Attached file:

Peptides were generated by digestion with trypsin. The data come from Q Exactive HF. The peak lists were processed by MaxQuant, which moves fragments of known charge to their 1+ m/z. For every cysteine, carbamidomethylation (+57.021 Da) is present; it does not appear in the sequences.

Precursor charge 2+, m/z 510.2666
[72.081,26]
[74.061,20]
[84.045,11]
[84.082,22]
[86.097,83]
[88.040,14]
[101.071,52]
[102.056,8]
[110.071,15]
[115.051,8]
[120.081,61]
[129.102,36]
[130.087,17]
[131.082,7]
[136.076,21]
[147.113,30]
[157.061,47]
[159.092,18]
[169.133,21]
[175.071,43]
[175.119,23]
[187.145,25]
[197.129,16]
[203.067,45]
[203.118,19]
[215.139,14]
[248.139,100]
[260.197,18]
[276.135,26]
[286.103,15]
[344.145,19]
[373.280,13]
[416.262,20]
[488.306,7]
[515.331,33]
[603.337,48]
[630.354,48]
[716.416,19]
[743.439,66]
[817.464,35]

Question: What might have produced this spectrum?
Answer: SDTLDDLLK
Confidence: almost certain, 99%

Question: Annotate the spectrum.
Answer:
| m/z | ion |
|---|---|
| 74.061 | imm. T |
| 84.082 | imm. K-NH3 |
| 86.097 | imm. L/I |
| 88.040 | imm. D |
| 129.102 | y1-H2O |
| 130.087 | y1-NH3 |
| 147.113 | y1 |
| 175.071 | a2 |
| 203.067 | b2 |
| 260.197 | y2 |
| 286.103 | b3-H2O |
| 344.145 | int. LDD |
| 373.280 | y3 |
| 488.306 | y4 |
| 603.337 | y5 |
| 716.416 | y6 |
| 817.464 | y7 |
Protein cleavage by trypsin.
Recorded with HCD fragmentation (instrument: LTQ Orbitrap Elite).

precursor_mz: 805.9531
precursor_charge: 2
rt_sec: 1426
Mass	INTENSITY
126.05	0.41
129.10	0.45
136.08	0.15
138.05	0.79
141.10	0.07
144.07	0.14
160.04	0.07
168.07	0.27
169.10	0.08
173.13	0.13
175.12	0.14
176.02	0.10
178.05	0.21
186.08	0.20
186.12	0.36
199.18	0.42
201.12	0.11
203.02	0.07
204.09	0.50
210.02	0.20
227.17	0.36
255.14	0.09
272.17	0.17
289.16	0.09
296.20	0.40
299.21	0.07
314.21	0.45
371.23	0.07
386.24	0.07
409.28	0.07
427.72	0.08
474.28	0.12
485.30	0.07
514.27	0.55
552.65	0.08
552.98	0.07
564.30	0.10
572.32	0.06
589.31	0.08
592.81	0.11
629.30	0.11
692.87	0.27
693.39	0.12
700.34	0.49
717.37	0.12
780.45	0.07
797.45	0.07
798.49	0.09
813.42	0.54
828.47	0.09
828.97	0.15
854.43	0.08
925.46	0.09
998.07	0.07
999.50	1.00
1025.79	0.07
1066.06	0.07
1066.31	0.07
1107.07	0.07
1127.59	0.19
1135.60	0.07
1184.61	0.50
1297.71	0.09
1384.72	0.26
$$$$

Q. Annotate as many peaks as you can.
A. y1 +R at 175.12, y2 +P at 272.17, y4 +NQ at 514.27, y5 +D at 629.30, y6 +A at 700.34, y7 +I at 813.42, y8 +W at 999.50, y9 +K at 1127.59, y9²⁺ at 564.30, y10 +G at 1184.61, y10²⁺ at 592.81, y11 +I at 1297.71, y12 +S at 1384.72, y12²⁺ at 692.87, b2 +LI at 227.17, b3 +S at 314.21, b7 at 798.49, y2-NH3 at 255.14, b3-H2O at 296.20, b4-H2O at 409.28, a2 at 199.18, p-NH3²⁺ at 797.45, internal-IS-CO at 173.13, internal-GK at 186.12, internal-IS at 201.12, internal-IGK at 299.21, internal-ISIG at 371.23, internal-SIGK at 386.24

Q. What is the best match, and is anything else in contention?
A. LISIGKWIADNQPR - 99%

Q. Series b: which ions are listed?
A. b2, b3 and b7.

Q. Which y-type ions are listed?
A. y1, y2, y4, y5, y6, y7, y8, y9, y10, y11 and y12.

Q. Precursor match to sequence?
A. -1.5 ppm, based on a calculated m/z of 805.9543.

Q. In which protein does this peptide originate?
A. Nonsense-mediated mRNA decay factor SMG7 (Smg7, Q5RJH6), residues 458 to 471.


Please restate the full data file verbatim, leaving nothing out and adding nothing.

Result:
Peptides were generated by digestion with trypsin. The data come from Q Exactive HF. The peak lists were processed by MaxQuant, which moves fragments of known charge to their 1+ m/z. For every cysteine, carbamidomethylation (+57.021 Da) is present; it does not appear in the sequences.

Precursor charge 2+, m/z 510.2666
[72.081,26]
[74.061,20]
[84.045,11]
[84.082,22]
[86.097,83]
[88.040,14]
[101.071,52]
[102.056,8]
[110.071,15]
[115.051,8]
[120.081,61]
[129.102,36]
[130.087,17]
[131.082,7]
[136.076,21]
[147.113,30]
[157.061,47]
[159.092,18]
[169.133,21]
[175.071,43]
[175.119,23]
[187.145,25]
[197.129,16]
[203.067,45]
[203.118,19]
[215.139,14]
[248.139,100]
[260.197,18]
[276.135,26]
[286.103,15]
[344.145,19]
[373.280,13]
[416.262,20]
[488.306,7]
[515.331,33]
[603.337,48]
[630.354,48]
[716.416,19]
[743.439,66]
[817.464,35]

Question: What might have produced this spectrum?
Answer: SDTLDDLLK
Confidence: almost certain, 99%

Question: Annotate the spectrum.
Answer:
| m/z | ion |
|---|---|
| 74.061 | imm. T |
| 84.082 | imm. K-NH3 |
| 86.097 | imm. L/I |
| 88.040 | imm. D |
| 129.102 | y1-H2O |
| 130.087 | y1-NH3 |
| 147.113 | y1 |
| 175.071 | a2 |
| 203.067 | b2 |
| 260.197 | y2 |
| 286.103 | b3-H2O |
| 344.145 | int. LDD |
| 373.280 | y3 |
| 488.306 | y4 |
| 603.337 | y5 |
| 716.416 | y6 |
| 817.464 | y7 |
Protein cleavage by trypsin.
Recorded with HCD fragmentation (instrument: LTQ Orbitrap Elite).

precursor_mz: 805.9531
precursor_charge: 2
rt_sec: 1426
Mass	INTENSITY
126.05	0.41
129.10	0.45
136.08	0.15
138.05	0.79
141.10	0.07
144.07	0.14
160.04	0.07
168.07	0.27
169.10	0.08
173.13	0.13
175.12	0.14
176.02	0.10
178.05	0.21
186.08	0.20
186.12	0.36
199.18	0.42
201.12	0.11
203.02	0.07
204.09	0.50
210.02	0.20
227.17	0.36
255.14	0.09
272.17	0.17
289.16	0.09
296.20	0.40
299.21	0.07
314.21	0.45
371.23	0.07
386.24	0.07
409.28	0.07
427.72	0.08
474.28	0.12
485.30	0.07
514.27	0.55
552.65	0.08
552.98	0.07
564.30	0.10
572.32	0.06
589.31	0.08
592.81	0.11
629.30	0.11
692.87	0.27
693.39	0.12
700.34	0.49
717.37	0.12
780.45	0.07
797.45	0.07
798.49	0.09
813.42	0.54
828.47	0.09
828.97	0.15
854.43	0.08
925.46	0.09
998.07	0.07
999.50	1.00
1025.79	0.07
1066.06	0.07
1066.31	0.07
1107.07	0.07
1127.59	0.19
1135.60	0.07
1184.61	0.50
1297.71	0.09
1384.72	0.26
$$$$

Q. Annotate as many peaks as you can.
A. y1 +R at 175.12, y2 +P at 272.17, y4 +NQ at 514.27, y5 +D at 629.30, y6 +A at 700.34, y7 +I at 813.42, y8 +W at 999.50, y9 +K at 1127.59, y9²⁺ at 564.30, y10 +G at 1184.61, y10²⁺ at 592.81, y11 +I at 1297.71, y12 +S at 1384.72, y12²⁺ at 692.87, b2 +LI at 227.17, b3 +S at 314.21, b7 at 798.49, y2-NH3 at 255.14, b3-H2O at 296.20, b4-H2O at 409.28, a2 at 199.18, p-NH3²⁺ at 797.45, internal-IS-CO at 173.13, internal-GK at 186.12, internal-IS at 201.12, internal-IGK at 299.21, internal-ISIG at 371.23, internal-SIGK at 386.24

Q. What is the best match, and is anything else in contention?
A. LISIGKWIADNQPR - 99%

Q. Series b: which ions are listed?
A. b2, b3 and b7.

Q. Which y-type ions are listed?
A. y1, y2, y4, y5, y6, y7, y8, y9, y10, y11 and y12.

Q. Precursor match to sequence?
A. -1.5 ppm, based on a calculated m/z of 805.9543.

Q. In which protein does this peptide originate?
A. Nonsense-mediated mRNA decay factor SMG7 (Smg7, Q5RJH6), residues 458 to 471.